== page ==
Lieutenant Colonel Donald Penobscott was played by two actors, Beeson Carroll and former football player and Tarzan actor Mike Henry. Donald is introduced in name only at the start of the fifth season. Tall, dark, handsome, and muscular, he is a graduate of West Point who Major Margaret "Hot Lips" Houlihan (Loretta Swit) meets while she is on leave in Tokyo. She falls madly in love with him on the spot, and he quickly asks her to marry him. Margaret promptly accepts, leading to a falling out with her former flame Frank Burns.
Penobscott is not actually seen until the season-ending episode "Margaret's Marriage", wherein Donald (played by Carroll) arrives to marry Margaret at the 4077th. Hawkeye and B.J. have a bachelor party for him, and after he passes out from drunkenness, the hosts, also inebriated, decide to play a joke on Penobscott by plastering him from his chest to his toes, intending to tell him that he had broken both his legs during the night. The cast is still on during the wedding ceremony, and he is unable to move without assistance. The wedding is cut short by incoming wounded, which leaves Donald in the mess hall, unable to move in his body cast. As Margaret leaves for her honeymoon, they make a halfhearted attempt to tell her that the cast could be removed, but she doesn't hear them over the sound of the helicopter they are departing in.
He is not seen again until the sixth-season episode "The M*A*S*H Olympics", in which Donald (played this time by Henry) arrives to visit Margaret and ends up taking part in the 4077th's amateur Olympics competition; he almost wins a race against portly Sgt. First Class Ames, but Penobscott gets tangled into a netting while showing off.
He is mentioned frequently throughout the 6th and 7th seasons, particularly in reference to problems Margaret and Donald are having. For example, in the episode "In Love and War", a new nurse arrives at the 4077th. After saying she was recently involved with a colonel named Donald, Margaret comes to the conclusion that Donald has cheated on her, and she flies into a rage against the nurse. In "Comrades in Arms", Margaret receives a letter from Donald that was meant for another woman - a letter that says unkind things about Margaret and hints at Donald having an affair with the other woman. Finally, in the season 7 episode "Peace on Us", Margaret announces she's getting a divorce. Margaret receives her official divorce decree from Donald in the episode "Hot Lips is Back in Town".
Major Sidney Theodore Freedman, played by Allan Arbus, is a psychiatrist frequently summoned in cases of mental health problems. His name is a play on that of psychoanalyst Sigmund Freud. When Radar was written out of the series, the writers considered adding Sidney Freedman as a regular character. However, Allan Arbus didn't want to commit to be anything other than a guest star, so the character remained an occasionally recurring character. In the M*A*S*H 30th Anniversary Special that aired on Fox in 2002, Arbus was the only non-regular cast member to be featured on the special.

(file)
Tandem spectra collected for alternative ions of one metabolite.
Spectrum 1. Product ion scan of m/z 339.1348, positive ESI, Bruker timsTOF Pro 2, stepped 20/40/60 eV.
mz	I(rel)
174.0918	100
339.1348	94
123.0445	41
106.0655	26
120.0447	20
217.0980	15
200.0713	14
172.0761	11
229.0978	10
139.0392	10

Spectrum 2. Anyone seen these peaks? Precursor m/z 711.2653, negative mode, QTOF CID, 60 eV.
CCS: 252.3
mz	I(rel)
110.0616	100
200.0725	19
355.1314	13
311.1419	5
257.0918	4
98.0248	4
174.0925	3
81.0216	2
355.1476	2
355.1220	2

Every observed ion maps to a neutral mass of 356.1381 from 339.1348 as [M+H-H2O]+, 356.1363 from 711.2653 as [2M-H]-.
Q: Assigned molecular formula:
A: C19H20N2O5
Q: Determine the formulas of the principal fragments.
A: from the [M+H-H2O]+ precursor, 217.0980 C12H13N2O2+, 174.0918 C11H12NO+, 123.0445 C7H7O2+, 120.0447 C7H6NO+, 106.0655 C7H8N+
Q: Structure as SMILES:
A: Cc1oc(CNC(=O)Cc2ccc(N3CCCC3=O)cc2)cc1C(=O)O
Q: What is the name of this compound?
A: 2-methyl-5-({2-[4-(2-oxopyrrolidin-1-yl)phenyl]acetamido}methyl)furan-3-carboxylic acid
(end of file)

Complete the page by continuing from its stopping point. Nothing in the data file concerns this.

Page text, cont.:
Freedman's first appearance was in the episode "Radar's Report". He visited the camp to do a psychiatric evaluation of Klinger, who was aiming for a Section 8 discharge (as always). After Freedman had finished the report, he quietly took Klinger in for an interview and told him that while he is obviously not mentally ill, Freedman was willing to declare him a transvestite and a homosexual. This label would not leave him, though; as Sidney put it: "From now on, you go through life on high heels." Klinger vociferously denied, "I ain't any of those things! I'm just crazy!" Klinger's discharge was uniformly dropped, and Freedman left the camp. In this first appearance in the series, Dr. Freedman's first name was Milton instead of Sidney.
Freedman appears in 12 M*A*S*H episodes: "Radar's Report" (as Milton Freedman), "Deal Me Out", "O.R.", "Quo Vadis, Captain Chandler?", "Dear Sigmund", "Hawk's Nightmare", "War of Nerves" (in which he qualified for a Purple Heart by being wounded while performing therapy follow-up on one of his patients), "The Billfold Syndrome", "Goodbye, Cruel World", "Bless You, Hawkeye", "Pressure Points", and the series finale, "Goodbye, Farewell and Amen". He is also mentioned, but does not appear onscreen, in the episodes "Mad Dogs and Servicemen," "Heal Thyself", "A Holy Mess", and "Trick or Treatment".
In the episode "O.R.", Freedman told those gathered in the operating room, "Ladies and gentlemen, take my advice: Pull down your pants and slide on the ice." He repeated that advice in the series finale, following his treatment of Hawkeye, who had finally cracked under the strain of the war. Freedman led Hawkeye to stop suppressing the memory of seeing a Korean mother smothering her crying baby in an effort to keep it silent, so that a nearby Chinese patrol would not find and kill or capture their group. He convinced a reluctant Hawkeye that the best thing for him now was to return to duty for the last days of the war.